Hants Realty Ltd. v. Travelers Guarantee Co. of Canada (June 25, 2014, NSCA)
E&O Policy/Definition of “Claim”
Hants Realty sold a house, and the purchaser experienced problems getting running water to the property. The purchaser made a complaint to the Nova Scotia Real Estate Commission. Hants did not report the complaint to its errors and omissions carrier. When the realtor was sued several years later, the insurer took the position that the complaint to the commission constituted a “Claim” under the errors and omissions policy that ought to have been reported. “Claim” was defined as a “written demand for damages or non monetary relief… against an Insured for a Wrongful Act committed by the Insured.” The realtor sued and the insurer’s denial position was upheld. The Nova Scotia Court of Appeal held that substance, rather than form, was the determining factor. Though the initial claim was made to a commission which had no jurisdiction to award monetary damages, the insured was aware from the complaint itself that the purchaser would pursue a claim for damages.
Precision Plating Ltd. v. Axa Pacific Insurance Company (April 8, 2014, BCSC)
CGL Policy/Pollution Exclusion
Precision Plating was sued by a third party after a fire at its premises triggered the building’s sprinklers, resulting in an overflow of dangerous chemicals. Precision’s CGL carrier denied coverage, relying on the policy’s pollution exclusion. Precision successfully sued for coverage. The B.C. Supreme Court acknowledged that the definition of pollution in the policy included chemicals, soot and smoke. However, as damage from fire was clearly covered under the policy, and further, as virtually all damage from fire could fall within the definition of pollution, the insurer’s position ran contrary to the reasonable expectations of the parties.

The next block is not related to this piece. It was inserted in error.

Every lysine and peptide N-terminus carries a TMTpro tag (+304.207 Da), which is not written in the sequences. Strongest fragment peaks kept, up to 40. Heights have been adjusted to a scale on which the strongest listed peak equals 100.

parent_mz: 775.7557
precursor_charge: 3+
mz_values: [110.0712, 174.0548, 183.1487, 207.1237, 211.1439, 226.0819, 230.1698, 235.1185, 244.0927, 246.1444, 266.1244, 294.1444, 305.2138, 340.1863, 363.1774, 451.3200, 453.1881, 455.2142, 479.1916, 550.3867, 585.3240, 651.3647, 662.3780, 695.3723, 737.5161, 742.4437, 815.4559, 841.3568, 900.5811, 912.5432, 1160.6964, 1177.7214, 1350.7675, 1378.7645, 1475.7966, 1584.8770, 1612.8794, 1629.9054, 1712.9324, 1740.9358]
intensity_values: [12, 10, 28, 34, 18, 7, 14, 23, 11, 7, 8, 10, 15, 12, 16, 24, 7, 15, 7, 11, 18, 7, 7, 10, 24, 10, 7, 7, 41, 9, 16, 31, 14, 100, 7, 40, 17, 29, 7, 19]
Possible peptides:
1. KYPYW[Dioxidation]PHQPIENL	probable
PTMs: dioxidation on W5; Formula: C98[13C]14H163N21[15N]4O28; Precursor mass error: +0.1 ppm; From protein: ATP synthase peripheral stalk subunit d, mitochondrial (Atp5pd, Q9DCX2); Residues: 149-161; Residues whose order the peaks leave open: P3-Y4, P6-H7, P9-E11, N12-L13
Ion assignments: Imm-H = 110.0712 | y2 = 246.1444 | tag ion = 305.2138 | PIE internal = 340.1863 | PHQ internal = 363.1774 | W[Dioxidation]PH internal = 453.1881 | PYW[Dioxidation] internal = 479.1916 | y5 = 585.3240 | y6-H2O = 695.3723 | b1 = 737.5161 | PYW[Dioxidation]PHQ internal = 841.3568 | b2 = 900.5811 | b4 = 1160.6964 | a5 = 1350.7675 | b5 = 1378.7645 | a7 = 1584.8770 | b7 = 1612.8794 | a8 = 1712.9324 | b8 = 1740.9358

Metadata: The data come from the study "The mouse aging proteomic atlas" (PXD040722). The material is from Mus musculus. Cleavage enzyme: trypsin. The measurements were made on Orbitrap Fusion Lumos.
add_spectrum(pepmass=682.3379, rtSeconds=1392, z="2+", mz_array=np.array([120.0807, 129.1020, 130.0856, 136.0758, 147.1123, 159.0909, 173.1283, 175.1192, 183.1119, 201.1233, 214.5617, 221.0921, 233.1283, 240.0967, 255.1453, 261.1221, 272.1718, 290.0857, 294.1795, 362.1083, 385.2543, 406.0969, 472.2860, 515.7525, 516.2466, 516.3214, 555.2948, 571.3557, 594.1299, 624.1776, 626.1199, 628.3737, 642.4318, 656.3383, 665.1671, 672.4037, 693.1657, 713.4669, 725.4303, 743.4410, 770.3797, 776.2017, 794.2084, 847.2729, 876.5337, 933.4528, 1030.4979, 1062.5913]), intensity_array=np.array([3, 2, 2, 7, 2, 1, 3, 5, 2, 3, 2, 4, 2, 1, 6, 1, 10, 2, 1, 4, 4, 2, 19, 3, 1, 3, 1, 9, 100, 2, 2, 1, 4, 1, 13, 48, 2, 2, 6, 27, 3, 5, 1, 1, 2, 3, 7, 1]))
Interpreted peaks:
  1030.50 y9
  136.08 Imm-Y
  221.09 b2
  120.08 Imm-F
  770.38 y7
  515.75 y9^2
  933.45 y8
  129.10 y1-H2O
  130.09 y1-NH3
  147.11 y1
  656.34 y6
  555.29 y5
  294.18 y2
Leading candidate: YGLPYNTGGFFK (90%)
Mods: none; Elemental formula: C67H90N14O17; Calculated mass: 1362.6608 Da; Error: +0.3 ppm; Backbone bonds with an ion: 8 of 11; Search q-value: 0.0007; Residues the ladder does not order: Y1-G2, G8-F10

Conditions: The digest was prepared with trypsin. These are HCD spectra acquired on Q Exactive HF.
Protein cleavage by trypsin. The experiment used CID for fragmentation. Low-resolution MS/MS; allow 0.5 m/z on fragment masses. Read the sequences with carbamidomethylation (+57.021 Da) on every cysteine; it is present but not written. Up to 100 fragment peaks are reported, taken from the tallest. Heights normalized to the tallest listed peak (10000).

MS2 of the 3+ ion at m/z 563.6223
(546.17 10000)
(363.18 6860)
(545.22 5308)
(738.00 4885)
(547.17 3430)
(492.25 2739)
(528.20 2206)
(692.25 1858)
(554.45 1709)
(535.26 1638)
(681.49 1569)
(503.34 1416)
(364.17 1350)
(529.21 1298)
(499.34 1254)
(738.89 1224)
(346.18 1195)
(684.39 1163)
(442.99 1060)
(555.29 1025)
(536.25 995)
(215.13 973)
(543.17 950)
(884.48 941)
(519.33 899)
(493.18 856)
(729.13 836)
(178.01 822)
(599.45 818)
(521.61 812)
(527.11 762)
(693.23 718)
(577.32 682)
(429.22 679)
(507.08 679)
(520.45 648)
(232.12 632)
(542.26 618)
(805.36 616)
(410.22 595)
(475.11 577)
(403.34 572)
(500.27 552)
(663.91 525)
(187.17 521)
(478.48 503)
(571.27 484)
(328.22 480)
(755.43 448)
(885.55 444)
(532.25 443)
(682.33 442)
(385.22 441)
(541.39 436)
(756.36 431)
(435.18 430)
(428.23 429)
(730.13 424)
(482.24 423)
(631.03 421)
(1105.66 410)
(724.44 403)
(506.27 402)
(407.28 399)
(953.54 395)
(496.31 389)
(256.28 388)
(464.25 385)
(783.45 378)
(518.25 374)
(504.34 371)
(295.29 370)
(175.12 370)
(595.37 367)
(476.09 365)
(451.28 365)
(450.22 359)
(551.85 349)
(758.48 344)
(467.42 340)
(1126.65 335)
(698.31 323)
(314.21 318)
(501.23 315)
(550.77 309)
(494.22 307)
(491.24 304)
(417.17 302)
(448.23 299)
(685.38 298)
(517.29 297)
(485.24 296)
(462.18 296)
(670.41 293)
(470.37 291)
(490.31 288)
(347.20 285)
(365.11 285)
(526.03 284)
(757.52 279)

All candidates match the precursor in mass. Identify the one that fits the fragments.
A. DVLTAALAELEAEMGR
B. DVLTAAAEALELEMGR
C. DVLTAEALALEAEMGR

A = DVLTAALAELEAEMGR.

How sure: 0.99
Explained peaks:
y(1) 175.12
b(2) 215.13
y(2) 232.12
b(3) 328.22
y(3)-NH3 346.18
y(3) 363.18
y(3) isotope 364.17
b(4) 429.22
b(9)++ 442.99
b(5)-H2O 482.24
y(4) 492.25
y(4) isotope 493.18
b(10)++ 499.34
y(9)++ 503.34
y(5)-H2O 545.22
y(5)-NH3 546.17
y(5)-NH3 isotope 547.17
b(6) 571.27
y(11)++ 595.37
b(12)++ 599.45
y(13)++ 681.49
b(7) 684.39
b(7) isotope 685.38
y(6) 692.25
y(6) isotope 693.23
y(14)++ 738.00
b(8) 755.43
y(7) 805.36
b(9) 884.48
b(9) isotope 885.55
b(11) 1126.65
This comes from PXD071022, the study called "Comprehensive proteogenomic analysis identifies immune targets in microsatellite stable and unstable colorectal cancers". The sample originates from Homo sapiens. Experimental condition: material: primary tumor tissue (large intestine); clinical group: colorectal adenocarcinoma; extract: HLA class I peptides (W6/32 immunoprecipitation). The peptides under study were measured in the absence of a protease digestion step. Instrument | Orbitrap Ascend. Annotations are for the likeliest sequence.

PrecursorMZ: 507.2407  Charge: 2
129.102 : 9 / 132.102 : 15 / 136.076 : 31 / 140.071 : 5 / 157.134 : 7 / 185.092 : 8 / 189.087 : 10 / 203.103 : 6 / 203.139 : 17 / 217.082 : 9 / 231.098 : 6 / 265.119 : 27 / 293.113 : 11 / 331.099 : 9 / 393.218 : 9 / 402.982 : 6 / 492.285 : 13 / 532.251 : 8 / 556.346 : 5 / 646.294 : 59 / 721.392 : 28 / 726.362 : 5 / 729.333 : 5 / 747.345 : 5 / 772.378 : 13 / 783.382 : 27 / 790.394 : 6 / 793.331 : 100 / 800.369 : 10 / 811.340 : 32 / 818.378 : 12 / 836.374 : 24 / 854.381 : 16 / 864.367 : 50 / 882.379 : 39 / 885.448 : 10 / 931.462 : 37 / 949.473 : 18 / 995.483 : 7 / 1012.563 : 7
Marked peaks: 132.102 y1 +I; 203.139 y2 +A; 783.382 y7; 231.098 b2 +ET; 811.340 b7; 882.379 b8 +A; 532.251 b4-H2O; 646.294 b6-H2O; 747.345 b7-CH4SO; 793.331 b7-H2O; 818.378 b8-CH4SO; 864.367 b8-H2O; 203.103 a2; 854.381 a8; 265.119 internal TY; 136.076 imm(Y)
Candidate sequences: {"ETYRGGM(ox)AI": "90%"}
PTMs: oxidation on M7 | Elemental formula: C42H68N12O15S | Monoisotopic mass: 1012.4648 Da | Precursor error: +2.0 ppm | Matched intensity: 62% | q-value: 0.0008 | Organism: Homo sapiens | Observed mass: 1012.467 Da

Stewart v. TD General Insurance Company (March 4, 2014, Ont. Div. Ct)
Homeowner’s Policy/Marijuana Plants
Is marijuana covered under a homeowner’s insurance policy? According to the Ontario Divisional Court, the answer is no. The insureds legally kept 11 marijuana plants at their home for medicinal use. The pot had a value of $50,000. When the plants were stolen, TD agreed to pay the $1,000 per plant limit for “landscaping”, but denied that the plants qualified for the increased limit available for “personal property” as they were not “usual to the ownership or maintenance of a dwelling.” Both the motions judge and the Ontario Divisional Court sided with TD’s position. While the plants were usual to the insured’s dwelling, they were not usual to an average dwelling, as less than one third of one percent of Canadians were authorized to grow medical marijuana.
O’Byrne v. Farmers’ Mutual Insurance Co. (July 11, 2014, ONCA)
“All-risks” Policy/Pollution Exclusion
A residential tenant put a piece of cardboard into his furnace to bypass the thermostat. The furnace failed while the tenant was away, and an oil leak caused damage to commercial tenants on the lower levels. The insurer denied coverage on the basis of the pollution and the mechanical breakdown exclusions in the policy. The court rejected the application of the pollution exclusion, as the plain wording of that exclusion required that another operative exclusion be engaged in order to trigger it. The court also held that the loss was not caused by “mechanical breakdown,” as the loss was not the result of an internal problem or defect in the furnace, which was the intended target of the exclusion, but instead, was caused by human intervention.
Acciona Infrastructure Canada Inc. v. Allianz Global Risks US Insurance Company (August 19, 2014, BCSC)
Builder’s Risk/Faulty Workmanship Exclusion